As a custodian species of the planet’s ecosystems, we have become disconnected from our responsibilities, attending to the patterns that build the complex web of life. Our activities and waste products are disrupting ecosystems, impacting the reproductive success of other animals. Pharmaceutical waste can persist even in the most remote places on the planet, including Antarctica. But it’s not all bad news, particularly if we pay attention to where we’ve come from, and where we’re going.
Seals were harvested heavily in south-eastern Australia in the 1800’s, reducing thriving colonies of five seal species to a single species. Today, citizen scientists from every continent participate in the annual SealSpotter Challenge, using footage from drones flying over Seal Rocks to count the number of pups. This count enables scientists like Dr Rebecca McIntosh and Ross Holmberg to analyse seal population data faster and more accurately so that they can see how the population is fairing over time.
An iconic species of the Australian Alps, the mountain pygmy possum (Burramys parvus) is found in a unique and fragile habitat that is highly sensitive to environmental change. Habitat conservation and genetic rescue-based conservation efforts have allowed some populations to rebound, but the possum is facing new threats, and the species remains Critically Endangered on the IUCN Red List of Threatened Species. The Bogong moth, a key food source in the mountain pygmy possum diet, has declined in recent years. Efforts to understand Bogong moth biology are underway.
The Society’s first female member, Helen Harriet Neild (1859 – 1907) was registered as a Member of the Royal Society of Victoria on 10th October, 1889. The second child and eldest daughter of eleven siblings in the Neild household, Nellie had been brought up as a young society woman, notably singing at the Shakespeare Society’s musical gatherings in the late 1880s. She had attended the University of Melbourne to attain a science degree, which in those early years was offered as a Bachelor of Arts under Sir Frederick McCoy’s guidance. She is identified by Dr Allan Madsley as a zoologist.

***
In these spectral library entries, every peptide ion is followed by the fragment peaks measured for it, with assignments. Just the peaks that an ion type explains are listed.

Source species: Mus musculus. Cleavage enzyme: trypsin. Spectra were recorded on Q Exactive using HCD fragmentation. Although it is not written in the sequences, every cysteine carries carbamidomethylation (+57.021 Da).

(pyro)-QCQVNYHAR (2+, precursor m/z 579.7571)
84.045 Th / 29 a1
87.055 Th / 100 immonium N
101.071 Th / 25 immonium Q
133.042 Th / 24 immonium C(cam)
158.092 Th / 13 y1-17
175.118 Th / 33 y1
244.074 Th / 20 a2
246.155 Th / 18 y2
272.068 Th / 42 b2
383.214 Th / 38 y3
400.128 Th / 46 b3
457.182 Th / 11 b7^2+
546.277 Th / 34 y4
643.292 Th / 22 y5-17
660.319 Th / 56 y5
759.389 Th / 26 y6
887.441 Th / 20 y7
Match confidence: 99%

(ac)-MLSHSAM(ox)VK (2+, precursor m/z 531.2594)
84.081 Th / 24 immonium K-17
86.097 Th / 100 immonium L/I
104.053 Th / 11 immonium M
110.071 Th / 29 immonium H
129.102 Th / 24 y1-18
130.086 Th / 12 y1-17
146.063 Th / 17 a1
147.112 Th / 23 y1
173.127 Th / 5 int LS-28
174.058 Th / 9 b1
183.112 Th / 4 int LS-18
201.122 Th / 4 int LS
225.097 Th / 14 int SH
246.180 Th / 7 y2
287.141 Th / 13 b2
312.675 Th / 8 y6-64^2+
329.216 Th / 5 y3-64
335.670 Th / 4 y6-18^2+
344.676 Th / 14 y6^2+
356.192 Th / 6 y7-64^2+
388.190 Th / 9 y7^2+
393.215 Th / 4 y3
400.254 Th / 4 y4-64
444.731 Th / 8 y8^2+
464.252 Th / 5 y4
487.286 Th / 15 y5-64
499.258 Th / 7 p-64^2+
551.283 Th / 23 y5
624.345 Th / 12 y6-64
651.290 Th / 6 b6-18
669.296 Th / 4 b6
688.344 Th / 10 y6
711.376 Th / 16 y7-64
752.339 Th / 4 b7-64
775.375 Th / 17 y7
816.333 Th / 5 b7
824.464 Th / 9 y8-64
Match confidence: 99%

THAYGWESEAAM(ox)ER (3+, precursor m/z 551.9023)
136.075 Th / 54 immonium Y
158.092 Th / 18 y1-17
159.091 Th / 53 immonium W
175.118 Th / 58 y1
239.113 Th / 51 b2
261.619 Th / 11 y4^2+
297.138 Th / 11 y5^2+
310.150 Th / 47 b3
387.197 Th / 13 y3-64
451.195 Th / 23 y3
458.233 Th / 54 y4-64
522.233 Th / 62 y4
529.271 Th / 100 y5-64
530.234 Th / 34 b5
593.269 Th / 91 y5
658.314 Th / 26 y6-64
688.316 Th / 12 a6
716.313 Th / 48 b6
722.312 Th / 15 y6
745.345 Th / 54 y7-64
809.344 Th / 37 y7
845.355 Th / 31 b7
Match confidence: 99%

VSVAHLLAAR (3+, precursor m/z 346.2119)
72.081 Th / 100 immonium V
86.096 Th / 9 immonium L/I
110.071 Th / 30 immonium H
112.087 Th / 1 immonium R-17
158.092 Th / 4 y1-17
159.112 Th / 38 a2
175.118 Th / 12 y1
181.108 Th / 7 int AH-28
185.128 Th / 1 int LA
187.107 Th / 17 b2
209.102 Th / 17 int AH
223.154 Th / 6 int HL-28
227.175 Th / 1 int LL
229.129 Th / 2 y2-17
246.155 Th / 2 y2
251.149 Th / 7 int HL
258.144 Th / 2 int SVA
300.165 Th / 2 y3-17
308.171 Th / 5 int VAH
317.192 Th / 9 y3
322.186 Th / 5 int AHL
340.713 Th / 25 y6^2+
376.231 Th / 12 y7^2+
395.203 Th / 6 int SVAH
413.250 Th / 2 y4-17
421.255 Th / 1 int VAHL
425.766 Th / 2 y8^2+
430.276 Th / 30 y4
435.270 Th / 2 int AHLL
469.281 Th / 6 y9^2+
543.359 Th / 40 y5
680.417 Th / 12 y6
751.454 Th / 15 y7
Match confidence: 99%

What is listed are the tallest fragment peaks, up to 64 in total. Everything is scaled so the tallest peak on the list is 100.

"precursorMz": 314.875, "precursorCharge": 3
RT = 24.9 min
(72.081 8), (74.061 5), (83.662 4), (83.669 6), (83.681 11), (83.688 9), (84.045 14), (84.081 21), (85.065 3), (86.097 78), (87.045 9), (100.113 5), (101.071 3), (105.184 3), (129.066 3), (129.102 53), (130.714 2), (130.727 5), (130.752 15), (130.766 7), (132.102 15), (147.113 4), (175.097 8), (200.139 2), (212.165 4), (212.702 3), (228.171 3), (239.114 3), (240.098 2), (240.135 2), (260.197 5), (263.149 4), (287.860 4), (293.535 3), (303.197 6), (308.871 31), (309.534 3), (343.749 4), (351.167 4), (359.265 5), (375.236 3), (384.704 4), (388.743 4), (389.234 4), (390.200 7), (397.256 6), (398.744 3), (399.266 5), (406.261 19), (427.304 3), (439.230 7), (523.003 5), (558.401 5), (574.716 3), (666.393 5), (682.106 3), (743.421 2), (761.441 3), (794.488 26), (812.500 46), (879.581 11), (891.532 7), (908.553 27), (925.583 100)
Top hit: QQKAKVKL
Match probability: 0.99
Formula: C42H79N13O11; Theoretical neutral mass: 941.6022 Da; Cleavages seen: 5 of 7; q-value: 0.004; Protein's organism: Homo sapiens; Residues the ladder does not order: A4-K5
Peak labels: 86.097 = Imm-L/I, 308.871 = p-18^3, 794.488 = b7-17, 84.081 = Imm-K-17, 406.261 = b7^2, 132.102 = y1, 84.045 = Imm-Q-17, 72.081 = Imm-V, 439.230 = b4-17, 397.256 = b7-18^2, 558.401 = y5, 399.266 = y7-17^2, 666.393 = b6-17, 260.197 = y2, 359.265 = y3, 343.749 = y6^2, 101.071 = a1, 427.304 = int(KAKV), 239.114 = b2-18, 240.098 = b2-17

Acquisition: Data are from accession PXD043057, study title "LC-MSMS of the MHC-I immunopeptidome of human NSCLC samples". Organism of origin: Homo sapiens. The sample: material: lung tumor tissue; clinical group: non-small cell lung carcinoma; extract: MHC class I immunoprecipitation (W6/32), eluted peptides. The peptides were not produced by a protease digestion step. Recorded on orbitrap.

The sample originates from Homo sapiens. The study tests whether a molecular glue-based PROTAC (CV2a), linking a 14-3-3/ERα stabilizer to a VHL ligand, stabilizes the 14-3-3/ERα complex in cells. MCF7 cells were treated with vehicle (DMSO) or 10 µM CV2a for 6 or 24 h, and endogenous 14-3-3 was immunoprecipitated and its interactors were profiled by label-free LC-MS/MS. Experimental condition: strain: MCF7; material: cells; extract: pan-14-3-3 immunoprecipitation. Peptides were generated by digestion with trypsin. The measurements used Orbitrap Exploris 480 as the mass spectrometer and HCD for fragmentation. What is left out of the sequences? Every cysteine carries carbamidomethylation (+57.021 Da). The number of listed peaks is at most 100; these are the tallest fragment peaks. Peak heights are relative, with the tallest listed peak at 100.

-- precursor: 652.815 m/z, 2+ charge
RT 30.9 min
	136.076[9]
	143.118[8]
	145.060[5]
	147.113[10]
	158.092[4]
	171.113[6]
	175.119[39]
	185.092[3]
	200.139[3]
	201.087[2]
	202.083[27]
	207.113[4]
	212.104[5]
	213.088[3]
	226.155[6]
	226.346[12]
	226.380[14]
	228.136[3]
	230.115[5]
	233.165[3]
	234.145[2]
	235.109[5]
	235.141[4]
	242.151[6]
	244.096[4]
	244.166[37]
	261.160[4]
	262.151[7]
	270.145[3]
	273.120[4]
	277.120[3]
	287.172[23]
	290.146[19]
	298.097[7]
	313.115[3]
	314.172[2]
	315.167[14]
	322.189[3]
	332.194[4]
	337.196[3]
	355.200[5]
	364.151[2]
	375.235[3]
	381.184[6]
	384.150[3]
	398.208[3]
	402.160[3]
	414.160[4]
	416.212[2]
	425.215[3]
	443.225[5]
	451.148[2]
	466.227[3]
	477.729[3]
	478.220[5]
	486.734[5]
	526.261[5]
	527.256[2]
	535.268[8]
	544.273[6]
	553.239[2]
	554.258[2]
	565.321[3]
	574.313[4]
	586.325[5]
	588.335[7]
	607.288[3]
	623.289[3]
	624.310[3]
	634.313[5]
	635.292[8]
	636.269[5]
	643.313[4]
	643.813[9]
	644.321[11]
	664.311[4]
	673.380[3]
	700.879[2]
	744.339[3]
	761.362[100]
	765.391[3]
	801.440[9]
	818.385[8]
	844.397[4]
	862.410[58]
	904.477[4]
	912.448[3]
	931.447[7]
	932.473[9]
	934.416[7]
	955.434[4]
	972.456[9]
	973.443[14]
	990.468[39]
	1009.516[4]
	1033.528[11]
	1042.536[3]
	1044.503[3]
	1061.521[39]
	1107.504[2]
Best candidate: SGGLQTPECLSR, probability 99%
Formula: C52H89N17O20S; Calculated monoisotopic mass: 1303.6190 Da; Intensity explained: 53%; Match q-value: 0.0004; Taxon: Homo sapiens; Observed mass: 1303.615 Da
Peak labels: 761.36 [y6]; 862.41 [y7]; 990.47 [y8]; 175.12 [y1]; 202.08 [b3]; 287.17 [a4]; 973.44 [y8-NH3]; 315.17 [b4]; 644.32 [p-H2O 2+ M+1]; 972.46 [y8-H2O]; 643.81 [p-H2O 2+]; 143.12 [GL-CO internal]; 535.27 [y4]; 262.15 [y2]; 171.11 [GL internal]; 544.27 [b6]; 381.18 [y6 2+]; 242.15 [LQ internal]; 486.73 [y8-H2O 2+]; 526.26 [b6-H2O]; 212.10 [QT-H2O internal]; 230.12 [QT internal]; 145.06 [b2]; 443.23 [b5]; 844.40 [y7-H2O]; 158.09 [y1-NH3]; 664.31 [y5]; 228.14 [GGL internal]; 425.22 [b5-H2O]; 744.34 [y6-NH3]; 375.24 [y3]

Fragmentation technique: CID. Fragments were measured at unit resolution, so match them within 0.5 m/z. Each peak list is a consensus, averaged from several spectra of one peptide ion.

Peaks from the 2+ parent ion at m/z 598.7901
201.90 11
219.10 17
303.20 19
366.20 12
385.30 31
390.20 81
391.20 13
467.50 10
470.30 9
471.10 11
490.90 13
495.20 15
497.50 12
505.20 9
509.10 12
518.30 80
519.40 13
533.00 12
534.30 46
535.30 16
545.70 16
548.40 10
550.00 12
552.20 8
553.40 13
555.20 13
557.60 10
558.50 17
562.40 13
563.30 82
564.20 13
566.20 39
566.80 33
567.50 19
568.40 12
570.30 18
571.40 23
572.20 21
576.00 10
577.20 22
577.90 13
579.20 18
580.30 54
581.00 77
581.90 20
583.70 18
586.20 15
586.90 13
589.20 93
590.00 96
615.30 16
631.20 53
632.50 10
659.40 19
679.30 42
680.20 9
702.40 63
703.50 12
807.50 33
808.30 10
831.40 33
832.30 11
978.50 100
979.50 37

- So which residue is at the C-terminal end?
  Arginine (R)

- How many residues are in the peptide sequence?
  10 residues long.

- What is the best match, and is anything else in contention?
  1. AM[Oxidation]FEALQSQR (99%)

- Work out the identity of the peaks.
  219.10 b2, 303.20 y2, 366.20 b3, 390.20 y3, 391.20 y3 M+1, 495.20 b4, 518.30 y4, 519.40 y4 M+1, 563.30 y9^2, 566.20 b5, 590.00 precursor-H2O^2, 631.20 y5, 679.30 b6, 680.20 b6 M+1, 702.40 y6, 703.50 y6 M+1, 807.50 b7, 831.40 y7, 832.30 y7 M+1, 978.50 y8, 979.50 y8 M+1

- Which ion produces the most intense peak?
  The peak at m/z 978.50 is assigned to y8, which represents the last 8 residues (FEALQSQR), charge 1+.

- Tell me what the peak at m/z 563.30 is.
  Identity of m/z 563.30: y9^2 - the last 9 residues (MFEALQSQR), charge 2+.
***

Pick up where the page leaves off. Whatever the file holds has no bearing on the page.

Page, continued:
You may not know it, but Australia is facing an extinction crisis. With the worst rate of mammalian extinction in the world, over 1,700 species of animals and plants are currently at risk of becoming extinct in Australia. The future of biodiversity conservation relies on multiple factors, including removing native animals from the dangers of introduced predators, changing the culture of clearing land, and having support of the government, conservationists, and society as a whole. These changes would help populations to recover, however when the gene pool of a species has bottlenecked so much, even if the population size increases, their genetic health will remain poor. To avoid the current health problems such as all koalas having chlamydia and Tasmanian devils having infectious facial tumours, genetic rescue is potentially the solution. With Dr Weeks and his colleagues leading the way, endangered and threatened Australian flora and fauna will hopefully flourish once again.